“The desire is to create a collaborative workspace and social community that offers an environment for artists and art lovers to come together.” – John Ridley
Founded by Oscar-winning filmmaker and Milwaukee native John Ridley (12 Years a Slave, American Crime) and business partner Chris Abele, No Studios held a special press event on October 12 to present a behind-the-scenes first look at the location’s renovation progress, which has been transforming four floors at the newly redeveloped Pabst Brewery Complex into a center for creative arts.
Located at 1037 West McKinley Avenue, the media tour kicked off the buildings’s grand opening weekend. The line-up of events were organized to give Milwaukeeans the chance to learn more about the new organization, how to get involved with it, and highlight the many ways No Studios promotes culture, community, and connectedness.
Lisa Caesar, sister of Ridley and chief operating officer of No Studios, showed off the facility during a preview event ahead of the grand opening.
“This is a first-of-its-kind experimental concept, bridging arts and entertainment experiences, a networking social club model, and shared workspaces,” said Caesar. “No Studios aims to build on Milwaukee’s rich history as a vibrant, creative community in one of the city’s up-and-coming revitalized areas. It is a social space dedicated to the creation, curation, and presentation of art, in all forms, and welcomes diverse communities across the city to celebrate art together.”
The 40,000 square foot building is designed to feel comfortable, open, modern, and inviting, for the encouragement of collaboration. There is a mix of long-term and short-term offices, conference rooms, and shared work spaces intended for individuals, organizations, and companies in creative fields.
“I love how this combines a lot of ideas we are all passionate about – art at its highest level – that we can do it here in Milwaukee,” said Chris Abele, Milwaukee County Executive and co-owner of No Studios. “Artist collaborating together, sharing ideas and space, makes us excited to do it. John is fulfilling his vision for artists of all sorts, for visual, sound, obviously film, to collaborate and empower each other and become better for it. And that produces better art for everyone to celebrate in this community.”
The first floor gallery space, bearing high ceilings and exposed brick, will show rotating exhibitions. It features a gallery lounge and cocktail bar serving wine, craft beers, cocktails, and Colectivo coffee. The gallery level also includes a state-of-the-art, 47-seat screening room and a performance stage. A glass enclosed rooftop offers a bar, and event space with expansive city views, which is scheduled to open later this year.
“The goals that we want to accomplish here aren’t small at all, they are big, and Milwaukee should be glad for it,” added County Executive Abele. “I think a creative community that has the space specifically to celebrate local art, and empower, and encourage local art in Milwaukee, a space for conversations and about art – it sends a message about Milwaukee that this is a priority and we care about it.”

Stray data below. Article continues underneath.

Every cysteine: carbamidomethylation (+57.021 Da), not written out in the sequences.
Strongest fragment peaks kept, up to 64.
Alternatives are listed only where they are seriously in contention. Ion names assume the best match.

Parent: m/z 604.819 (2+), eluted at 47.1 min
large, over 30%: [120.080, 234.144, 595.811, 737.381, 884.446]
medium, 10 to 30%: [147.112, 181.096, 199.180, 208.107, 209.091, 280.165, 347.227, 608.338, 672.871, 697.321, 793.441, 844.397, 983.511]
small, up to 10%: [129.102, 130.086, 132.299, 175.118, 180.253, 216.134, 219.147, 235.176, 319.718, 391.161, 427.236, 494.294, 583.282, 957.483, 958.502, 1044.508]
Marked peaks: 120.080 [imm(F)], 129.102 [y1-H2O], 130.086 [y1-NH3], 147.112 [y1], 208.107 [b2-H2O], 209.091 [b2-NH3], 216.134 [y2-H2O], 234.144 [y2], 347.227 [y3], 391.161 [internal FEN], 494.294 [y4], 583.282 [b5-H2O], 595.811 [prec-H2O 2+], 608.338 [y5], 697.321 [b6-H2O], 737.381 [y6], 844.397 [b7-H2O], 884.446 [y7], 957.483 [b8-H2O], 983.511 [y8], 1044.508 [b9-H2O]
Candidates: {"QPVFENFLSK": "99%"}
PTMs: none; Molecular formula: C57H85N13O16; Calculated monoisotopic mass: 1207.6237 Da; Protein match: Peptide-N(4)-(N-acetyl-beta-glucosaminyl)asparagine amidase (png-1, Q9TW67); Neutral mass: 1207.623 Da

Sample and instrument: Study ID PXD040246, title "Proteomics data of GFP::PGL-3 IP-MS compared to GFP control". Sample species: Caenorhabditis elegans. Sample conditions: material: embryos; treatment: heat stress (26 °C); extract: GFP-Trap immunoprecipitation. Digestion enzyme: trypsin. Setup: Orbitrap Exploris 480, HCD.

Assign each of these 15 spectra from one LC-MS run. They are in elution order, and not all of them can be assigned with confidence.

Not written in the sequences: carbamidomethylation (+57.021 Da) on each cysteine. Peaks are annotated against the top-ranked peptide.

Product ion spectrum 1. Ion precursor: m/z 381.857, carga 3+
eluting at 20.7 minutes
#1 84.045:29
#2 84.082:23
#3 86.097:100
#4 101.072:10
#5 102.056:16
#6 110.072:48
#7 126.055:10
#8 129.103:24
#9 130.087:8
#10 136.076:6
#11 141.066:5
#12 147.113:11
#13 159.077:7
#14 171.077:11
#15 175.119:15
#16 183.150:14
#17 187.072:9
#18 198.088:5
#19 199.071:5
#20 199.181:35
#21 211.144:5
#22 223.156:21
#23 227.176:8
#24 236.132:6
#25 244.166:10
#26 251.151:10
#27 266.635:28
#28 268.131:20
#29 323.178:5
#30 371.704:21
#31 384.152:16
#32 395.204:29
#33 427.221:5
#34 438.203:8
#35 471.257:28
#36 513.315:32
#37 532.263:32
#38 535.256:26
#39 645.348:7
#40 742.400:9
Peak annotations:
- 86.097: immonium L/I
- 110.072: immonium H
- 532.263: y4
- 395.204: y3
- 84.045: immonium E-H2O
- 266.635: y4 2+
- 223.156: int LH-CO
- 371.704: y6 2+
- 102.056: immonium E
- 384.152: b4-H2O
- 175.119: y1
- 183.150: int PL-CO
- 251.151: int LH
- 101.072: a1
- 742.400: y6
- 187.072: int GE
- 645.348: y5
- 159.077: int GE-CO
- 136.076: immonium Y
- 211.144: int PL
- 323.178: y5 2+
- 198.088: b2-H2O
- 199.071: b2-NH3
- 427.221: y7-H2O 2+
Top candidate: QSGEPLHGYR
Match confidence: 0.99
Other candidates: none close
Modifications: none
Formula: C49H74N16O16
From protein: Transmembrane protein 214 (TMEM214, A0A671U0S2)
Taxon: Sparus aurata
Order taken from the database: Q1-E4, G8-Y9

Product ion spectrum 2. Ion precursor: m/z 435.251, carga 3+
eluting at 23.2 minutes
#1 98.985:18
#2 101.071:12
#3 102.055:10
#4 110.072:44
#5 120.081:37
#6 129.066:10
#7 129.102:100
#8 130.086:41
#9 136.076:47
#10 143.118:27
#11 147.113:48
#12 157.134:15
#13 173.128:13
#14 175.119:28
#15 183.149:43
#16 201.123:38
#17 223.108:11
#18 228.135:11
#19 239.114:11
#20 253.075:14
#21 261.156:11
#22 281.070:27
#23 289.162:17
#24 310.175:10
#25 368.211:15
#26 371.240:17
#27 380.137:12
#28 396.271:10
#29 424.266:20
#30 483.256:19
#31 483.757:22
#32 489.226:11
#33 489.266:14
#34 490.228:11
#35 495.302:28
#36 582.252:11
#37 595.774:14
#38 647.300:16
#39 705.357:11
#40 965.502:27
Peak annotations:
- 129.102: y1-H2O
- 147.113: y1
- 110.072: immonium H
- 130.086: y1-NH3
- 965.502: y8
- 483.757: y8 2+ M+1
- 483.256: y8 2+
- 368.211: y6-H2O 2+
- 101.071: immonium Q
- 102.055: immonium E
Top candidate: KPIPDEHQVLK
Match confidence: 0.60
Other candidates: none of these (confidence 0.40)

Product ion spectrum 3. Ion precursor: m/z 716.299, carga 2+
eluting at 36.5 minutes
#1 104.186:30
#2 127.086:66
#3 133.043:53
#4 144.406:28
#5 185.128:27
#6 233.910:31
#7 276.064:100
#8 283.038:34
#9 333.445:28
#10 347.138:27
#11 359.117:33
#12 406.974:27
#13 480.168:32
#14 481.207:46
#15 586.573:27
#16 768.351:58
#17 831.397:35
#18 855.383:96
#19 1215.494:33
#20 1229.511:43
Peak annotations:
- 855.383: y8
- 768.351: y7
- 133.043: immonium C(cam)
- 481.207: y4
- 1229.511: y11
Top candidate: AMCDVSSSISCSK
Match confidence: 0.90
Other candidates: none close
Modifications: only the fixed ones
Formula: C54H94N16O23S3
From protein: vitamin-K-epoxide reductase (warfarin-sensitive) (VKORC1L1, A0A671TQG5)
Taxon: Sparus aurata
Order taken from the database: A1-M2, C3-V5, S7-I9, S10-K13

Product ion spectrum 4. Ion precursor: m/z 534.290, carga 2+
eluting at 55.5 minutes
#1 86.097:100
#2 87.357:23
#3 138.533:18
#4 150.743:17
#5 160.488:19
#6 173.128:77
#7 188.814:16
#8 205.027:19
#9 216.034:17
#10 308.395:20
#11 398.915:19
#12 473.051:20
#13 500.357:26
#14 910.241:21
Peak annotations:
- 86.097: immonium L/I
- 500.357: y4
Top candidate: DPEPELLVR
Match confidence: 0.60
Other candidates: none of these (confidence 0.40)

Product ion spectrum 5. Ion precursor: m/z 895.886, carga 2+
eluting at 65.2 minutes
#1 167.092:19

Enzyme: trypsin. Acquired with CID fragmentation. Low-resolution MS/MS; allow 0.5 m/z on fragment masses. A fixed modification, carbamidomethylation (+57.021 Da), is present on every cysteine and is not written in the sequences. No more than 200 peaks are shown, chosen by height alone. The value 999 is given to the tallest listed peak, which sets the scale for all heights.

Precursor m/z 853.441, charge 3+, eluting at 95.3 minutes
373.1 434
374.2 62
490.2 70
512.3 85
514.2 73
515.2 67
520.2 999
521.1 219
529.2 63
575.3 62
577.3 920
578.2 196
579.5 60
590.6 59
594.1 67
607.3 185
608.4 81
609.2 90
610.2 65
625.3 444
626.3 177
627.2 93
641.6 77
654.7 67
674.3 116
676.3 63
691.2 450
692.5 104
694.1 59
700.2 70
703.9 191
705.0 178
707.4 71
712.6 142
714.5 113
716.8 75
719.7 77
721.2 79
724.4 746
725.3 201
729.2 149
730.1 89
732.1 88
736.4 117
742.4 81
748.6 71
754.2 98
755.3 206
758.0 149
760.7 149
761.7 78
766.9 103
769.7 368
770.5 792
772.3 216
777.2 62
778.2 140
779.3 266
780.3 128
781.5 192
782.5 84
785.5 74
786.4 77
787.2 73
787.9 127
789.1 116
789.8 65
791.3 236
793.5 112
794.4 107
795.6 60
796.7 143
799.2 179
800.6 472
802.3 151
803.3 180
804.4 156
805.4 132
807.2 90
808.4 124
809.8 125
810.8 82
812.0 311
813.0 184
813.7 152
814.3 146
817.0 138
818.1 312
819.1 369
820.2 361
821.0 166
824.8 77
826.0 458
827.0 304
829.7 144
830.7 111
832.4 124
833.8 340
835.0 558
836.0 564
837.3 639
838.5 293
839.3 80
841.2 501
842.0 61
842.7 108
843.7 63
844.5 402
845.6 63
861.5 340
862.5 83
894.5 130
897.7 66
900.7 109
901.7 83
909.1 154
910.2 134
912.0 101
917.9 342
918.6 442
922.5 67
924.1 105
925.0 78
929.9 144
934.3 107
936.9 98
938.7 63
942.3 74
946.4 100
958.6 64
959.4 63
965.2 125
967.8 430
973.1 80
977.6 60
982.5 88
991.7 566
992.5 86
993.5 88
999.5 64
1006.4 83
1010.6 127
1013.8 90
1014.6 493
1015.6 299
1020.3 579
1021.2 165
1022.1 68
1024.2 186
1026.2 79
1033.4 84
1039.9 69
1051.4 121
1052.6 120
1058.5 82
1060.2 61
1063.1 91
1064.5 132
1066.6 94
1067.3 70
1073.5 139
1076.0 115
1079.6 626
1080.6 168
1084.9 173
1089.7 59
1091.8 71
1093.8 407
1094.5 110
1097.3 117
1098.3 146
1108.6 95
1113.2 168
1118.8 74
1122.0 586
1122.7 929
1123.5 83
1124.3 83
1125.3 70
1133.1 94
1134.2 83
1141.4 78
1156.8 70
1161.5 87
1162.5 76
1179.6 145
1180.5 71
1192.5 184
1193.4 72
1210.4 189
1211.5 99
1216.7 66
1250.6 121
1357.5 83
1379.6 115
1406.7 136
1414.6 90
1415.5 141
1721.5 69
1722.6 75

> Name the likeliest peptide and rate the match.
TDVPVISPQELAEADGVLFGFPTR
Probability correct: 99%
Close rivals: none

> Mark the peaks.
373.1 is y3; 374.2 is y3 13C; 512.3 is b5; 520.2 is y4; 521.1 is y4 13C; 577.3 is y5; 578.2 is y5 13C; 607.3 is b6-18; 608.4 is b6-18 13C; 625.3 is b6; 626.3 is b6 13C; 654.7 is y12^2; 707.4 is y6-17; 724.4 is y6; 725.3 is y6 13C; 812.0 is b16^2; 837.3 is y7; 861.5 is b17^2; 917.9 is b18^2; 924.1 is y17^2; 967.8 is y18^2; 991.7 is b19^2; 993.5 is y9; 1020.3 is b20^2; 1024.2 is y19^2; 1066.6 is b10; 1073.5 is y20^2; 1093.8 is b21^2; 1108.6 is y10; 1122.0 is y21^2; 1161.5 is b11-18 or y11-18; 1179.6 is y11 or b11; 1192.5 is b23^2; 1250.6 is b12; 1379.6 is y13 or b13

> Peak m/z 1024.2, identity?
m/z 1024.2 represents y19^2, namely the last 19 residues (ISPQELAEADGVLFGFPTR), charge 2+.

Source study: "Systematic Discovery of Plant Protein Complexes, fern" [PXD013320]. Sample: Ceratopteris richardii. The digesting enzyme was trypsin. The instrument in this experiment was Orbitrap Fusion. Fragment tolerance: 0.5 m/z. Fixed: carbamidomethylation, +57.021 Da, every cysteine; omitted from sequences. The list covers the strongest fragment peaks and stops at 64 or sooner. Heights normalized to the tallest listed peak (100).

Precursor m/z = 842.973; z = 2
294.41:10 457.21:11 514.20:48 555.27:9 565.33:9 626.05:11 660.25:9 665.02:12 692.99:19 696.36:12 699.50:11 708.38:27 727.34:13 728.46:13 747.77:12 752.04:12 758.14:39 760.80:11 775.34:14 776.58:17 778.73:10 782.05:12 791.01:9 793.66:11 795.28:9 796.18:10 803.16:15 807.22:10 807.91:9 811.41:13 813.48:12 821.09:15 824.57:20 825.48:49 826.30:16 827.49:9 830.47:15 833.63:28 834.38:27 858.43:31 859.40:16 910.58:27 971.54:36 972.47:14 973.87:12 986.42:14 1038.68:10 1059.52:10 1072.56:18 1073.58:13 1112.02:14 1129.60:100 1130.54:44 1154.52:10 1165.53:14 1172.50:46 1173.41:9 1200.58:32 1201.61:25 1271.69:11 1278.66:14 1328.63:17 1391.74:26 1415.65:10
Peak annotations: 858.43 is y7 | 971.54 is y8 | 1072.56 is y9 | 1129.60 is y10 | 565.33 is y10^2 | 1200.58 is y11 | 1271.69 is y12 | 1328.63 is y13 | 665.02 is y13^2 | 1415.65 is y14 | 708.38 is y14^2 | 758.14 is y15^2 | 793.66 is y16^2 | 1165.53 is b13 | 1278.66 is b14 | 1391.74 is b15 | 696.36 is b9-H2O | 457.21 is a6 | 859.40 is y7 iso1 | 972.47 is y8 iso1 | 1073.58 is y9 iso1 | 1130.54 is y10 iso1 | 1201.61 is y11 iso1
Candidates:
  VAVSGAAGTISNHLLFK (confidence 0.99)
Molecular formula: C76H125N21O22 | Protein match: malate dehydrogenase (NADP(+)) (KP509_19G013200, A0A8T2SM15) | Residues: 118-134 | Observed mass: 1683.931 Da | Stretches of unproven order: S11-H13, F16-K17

In addition to serving as a physical space for Milwaukee’s creative community, No Studios will present year-round programming for the general public and reinforce Milwaukee’s position as a destination for artists, artisans, and patrons. The organization is not confined to one location, and will host a variety of events throughout the city.
“We’re pleased to feature so many amazing local talents and creatives during our grand opening,” added Caesar. “This is just the beginning of what we have in store for our year-round programming, as we hope to offer an abundance of opportunities to learn, create and collaborate with like-minded creatives from our city’s different communities.”
John Ridley’s critically acclaimed documentary about the Los Angeles uprising, Let It Fall: Los Angeles 1982-1992, premiered in theaters and aired on ABC in 2017 and is now available on Netflix. He is currently directing the sci-fi romance Needle in a Timestack with Leslie Odom Jr., Freida Pinto, Cynthia Erivo, and Orlando Bloom. He is slated to direct an adaptation of his graphic novel series “The American Way” for Blumhouse as well as the first episode of the EPIX original series “Godfather of Harlem,” starring and executive produced by Forest Whitaker.
Ridley previously won an Oscar for writing 12 Years A Slave, he wrote and directed the innovative Jimi Hendrix biopic All Is By My Side, and was the creator, director, and executive producer of ABC’s Emmy-winning series “American Crime.” His limited series “Guerilla,” with Idris Elba, Freida Pinto, and Babou Ceesay, aired last year on Showtime and Sky.
No Studios is already a home to a curated group of businesses. Milwaukee Film Inc., which operates the Milwaukee Film Festival, was the first to move in and occupies the second floor. Other tenants include Milwaukee Filmmaker Alliance, 371 Productions, Custom Reality Services, UW-Milwaukee Department of Film, Marquette University, Independent, Media Circus International, and Gener8tor.
Caesar screened the short film “Milwaukee Excellence Charter School,” directed by Lashondra Scott to show off the quality and technology of the 47-seat screening room.
“It is very important and central to our mission to showcase filmmakers, regardless of if they’re established or not. John and I want to showcase the best of Milwaukee, and Scott’s film is an authentic and great story. It’s an important narrative for Milwaukee, and we want to communicate that to the rest of the country – and the world. I think one of the fantastic opportunities for No Studios is to take the Milwaukee narrative and showcase it. Our program is not top down but bottom up. This is an opportunity for Milwaukee to write its own narrative, and have that elevated.”
– Lisa Caesar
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